Thoughts of the Buddha: A Crossroads
by Sao Khemawadee Mangrai
At the age of 80, this crossroads on my lifelong journey, I ponder whether to take the right or the left road. Come to think of it, I don’t need to.
I should go straight ahead, loosen the grip I’ve held on my family and friends, cut off the strings of attachment I have for them, let go of the greed for wealth and fame, and follow the path that the Buddha has taught us to seek.
Back home in Burma, when someone has attained the age of 60, he or she is regarded as old, and is confined to the house, the monastery and the meditation centre. Occasionally, people in Rangoon (now Yangon) would go up to the terrace on the Great Shwe Dagon Pagoda, find a niche for themselves, and then chant prayers, ‘tell’ their beads or meditate.
However, I wouldn’t like to go to a park here in Sydney and be alone, in case I was mugged or attacked in one way or another. I’ve heard of one Burmese woman who sat on a park bench ‘telling’ her beads and her handbag was stolen.
I wouldn’t like to go to the Insight Meditation Centre in the Blue Mountains at Medlow Bath. In winter it’s cold up there, and in summer too hot. I don’t like the idea of sharing a dormitory with other meditators, since I had enough of that in my boarding school life in my youth. Neither would I like to have a room to myself, as I might get stiff with fright if I saw a ghost.
I am so used to having my own way that I am not willing to give up my set life, even though it is not a luxurious life. I can’t meditate, as my span of interest is short and my sense of concentration is poor. I’m easily distracted.
How would I part with my family when I love being surrounded by them? Even when I wash my face in the mornings, I see my mother’s face. I still remember her smoking a cheroot or a cigarette. I still have a vision of my father, romping about, beating rhythmically on the aluminium lid of a Bombay pot with a ladle, when he had had a little too much to drink.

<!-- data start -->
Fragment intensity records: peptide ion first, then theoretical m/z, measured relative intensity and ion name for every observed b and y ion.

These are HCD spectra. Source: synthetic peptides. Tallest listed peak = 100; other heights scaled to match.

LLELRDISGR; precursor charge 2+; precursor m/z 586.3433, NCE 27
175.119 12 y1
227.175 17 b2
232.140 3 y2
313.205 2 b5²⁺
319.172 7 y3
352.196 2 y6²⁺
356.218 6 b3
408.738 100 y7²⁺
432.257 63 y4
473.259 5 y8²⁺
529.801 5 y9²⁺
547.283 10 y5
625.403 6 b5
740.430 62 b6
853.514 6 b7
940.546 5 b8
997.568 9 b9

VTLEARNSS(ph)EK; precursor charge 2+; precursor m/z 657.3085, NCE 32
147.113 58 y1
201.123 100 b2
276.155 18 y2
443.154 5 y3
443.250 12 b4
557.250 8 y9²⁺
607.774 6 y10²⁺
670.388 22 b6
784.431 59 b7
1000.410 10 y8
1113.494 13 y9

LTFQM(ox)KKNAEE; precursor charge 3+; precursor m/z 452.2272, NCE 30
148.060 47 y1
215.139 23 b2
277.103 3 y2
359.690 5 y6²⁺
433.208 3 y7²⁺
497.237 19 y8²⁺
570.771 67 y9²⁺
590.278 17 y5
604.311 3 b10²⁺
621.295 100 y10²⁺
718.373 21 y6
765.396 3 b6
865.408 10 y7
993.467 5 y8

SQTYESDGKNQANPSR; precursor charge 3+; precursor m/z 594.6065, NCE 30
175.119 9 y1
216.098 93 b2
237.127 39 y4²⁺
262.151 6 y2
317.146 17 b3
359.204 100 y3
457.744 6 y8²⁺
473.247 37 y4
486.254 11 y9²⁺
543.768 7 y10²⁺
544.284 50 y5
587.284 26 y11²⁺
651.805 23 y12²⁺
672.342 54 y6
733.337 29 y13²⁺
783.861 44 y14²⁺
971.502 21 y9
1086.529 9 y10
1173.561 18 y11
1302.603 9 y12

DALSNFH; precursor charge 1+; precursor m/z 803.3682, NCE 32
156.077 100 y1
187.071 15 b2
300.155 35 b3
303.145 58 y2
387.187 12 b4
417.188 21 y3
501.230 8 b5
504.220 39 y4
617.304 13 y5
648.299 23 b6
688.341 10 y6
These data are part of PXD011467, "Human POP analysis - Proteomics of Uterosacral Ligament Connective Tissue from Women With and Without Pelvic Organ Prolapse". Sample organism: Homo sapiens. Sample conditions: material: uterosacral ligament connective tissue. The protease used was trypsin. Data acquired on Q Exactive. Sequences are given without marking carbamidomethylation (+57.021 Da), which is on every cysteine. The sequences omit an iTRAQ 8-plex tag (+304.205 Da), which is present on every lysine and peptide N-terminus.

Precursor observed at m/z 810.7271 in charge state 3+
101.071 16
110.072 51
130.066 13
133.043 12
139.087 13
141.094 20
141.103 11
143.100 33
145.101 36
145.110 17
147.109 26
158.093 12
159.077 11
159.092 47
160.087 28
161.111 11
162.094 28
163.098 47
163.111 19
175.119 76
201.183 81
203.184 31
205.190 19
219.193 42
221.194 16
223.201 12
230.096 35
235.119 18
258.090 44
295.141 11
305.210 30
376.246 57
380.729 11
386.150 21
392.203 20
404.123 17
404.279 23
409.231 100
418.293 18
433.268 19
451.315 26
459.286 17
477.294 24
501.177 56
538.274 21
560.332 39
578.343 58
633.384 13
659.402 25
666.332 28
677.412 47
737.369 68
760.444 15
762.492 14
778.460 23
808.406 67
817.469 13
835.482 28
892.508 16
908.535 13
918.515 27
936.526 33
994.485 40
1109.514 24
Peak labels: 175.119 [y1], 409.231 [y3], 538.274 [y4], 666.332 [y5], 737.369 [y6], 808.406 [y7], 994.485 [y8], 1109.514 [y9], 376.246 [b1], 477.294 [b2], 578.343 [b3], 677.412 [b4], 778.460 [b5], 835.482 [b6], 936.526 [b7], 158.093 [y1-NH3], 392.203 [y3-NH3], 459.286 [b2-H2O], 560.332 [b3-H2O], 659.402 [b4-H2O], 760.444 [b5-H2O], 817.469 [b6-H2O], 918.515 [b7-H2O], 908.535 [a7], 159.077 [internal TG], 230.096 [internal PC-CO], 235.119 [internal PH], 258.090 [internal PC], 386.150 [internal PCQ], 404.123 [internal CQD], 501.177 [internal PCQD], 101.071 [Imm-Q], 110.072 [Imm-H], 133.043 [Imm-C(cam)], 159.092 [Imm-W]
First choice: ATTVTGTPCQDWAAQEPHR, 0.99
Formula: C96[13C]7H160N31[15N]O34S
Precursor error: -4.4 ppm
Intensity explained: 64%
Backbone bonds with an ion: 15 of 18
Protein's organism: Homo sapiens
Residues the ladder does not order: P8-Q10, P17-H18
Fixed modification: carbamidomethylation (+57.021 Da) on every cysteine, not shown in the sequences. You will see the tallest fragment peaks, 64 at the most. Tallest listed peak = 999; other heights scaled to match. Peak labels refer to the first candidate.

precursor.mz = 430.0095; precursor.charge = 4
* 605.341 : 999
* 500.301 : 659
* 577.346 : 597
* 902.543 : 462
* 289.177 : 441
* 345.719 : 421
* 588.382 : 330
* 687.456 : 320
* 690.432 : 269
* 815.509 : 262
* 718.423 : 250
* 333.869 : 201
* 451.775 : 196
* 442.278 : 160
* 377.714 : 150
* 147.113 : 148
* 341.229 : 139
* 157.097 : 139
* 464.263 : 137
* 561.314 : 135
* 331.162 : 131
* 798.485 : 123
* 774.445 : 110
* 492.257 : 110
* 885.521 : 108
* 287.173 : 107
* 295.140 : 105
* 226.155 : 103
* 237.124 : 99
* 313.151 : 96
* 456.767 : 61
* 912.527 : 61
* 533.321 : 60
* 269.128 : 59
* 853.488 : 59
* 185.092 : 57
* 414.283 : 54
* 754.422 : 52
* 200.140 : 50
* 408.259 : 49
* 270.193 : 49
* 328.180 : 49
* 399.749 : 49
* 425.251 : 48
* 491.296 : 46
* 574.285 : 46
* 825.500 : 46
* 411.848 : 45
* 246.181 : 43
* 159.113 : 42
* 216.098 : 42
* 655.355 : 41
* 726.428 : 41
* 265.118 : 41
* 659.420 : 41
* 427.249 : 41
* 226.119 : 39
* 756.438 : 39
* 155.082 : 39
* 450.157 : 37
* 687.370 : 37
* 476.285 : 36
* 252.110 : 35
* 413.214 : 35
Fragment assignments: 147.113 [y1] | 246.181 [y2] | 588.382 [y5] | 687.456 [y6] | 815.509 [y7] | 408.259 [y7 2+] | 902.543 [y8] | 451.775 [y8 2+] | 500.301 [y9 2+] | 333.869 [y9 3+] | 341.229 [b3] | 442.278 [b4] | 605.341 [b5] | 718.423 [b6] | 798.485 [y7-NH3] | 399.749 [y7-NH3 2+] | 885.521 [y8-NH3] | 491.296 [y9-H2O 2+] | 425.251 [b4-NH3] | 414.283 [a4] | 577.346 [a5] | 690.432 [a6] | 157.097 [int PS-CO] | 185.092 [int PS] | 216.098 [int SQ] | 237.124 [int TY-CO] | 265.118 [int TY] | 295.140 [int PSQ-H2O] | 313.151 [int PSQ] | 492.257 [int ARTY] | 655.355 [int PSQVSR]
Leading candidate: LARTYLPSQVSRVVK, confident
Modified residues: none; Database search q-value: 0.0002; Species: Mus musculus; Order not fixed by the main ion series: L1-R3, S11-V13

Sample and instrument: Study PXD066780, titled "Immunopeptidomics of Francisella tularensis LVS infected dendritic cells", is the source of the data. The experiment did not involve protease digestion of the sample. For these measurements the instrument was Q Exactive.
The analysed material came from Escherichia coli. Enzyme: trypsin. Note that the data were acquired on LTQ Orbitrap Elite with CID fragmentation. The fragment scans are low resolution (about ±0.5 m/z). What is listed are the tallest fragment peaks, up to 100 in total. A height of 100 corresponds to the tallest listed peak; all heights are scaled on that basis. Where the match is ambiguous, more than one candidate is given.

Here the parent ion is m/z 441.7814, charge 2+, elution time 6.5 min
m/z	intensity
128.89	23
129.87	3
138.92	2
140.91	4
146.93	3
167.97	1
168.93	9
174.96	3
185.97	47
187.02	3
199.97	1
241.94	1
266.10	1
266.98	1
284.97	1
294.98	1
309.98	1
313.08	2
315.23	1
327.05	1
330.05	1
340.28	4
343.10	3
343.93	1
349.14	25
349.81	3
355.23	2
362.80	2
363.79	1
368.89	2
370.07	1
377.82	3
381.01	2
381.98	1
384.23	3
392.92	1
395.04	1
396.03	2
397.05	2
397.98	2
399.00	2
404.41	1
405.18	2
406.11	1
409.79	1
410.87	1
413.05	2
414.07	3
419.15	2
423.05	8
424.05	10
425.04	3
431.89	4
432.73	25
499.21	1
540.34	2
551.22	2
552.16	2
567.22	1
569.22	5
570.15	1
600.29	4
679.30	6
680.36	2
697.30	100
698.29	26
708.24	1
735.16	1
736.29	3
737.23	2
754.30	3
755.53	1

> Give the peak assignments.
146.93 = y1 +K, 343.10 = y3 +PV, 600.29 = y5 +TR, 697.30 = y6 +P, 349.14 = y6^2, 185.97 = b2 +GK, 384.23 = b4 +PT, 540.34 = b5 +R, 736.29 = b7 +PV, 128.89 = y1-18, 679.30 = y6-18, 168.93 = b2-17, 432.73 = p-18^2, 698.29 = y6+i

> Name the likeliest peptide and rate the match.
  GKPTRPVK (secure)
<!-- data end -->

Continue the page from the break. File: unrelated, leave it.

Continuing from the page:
I still have a clear view of my brother Tony leaning against a door frame, with one leg on the floor and the other leg bent and touching his knee like a stork, smoking cigarettes. I can visualize another brother, Bunny, mischievously driving us downhill and uphill and over potholes, just to tease us. My third brother, Tim, was so afraid of ghosts that when he was asked to fetch something from a room he would run into the room, grab the article and hurry out backward, to avoid being chased by a ghost. Sydney, my fourth brother, had me do errands such as buy vegies from the village or the market, riding on a bicycle and bringing home the latest town news. My youngest brother was pampered by everybody. I can still visualise him running to his nanny whenever the older ones teased him, so they would throw mud at them both. All these visions come back clearly now. How could I cut off strings of attachment even for those things past and gone?
I have read the book What the Buddha Taught by Walpole Rahula, in which he writes:
‘It may be agreeable for certain people to live a retired life in a quiet place, away from noise and disturbance. But it is certainly more praiseworthy and courageous to practise Buddhism living among your fellow beings, helping them and being of service to them. It may perhaps be useful, in some cases, for a man to live in retirement for a time in order to improve his mind and character, as preliminary moral, spiritual and intellectual training, to be strong enough to come out later and help others. But if a man lives all his life in solitude, thinking only of his own happiness and salvation, without caring for his fellows, this surely is not in keeping with the Buddha’s teaching, which is based on love, compassion and service to others.’
So – I can feel justified, after all, to stay at home and practise the teachings of the Buddha.
Sao Khemawadee Mangrai is writing on the occasion of the Buddhist Festival of Lights being celebrated on October 5, 2017, at the end of Buddhist Lent in Burma.
Sao Khemawadee Mangrai photo credit: Chris Waters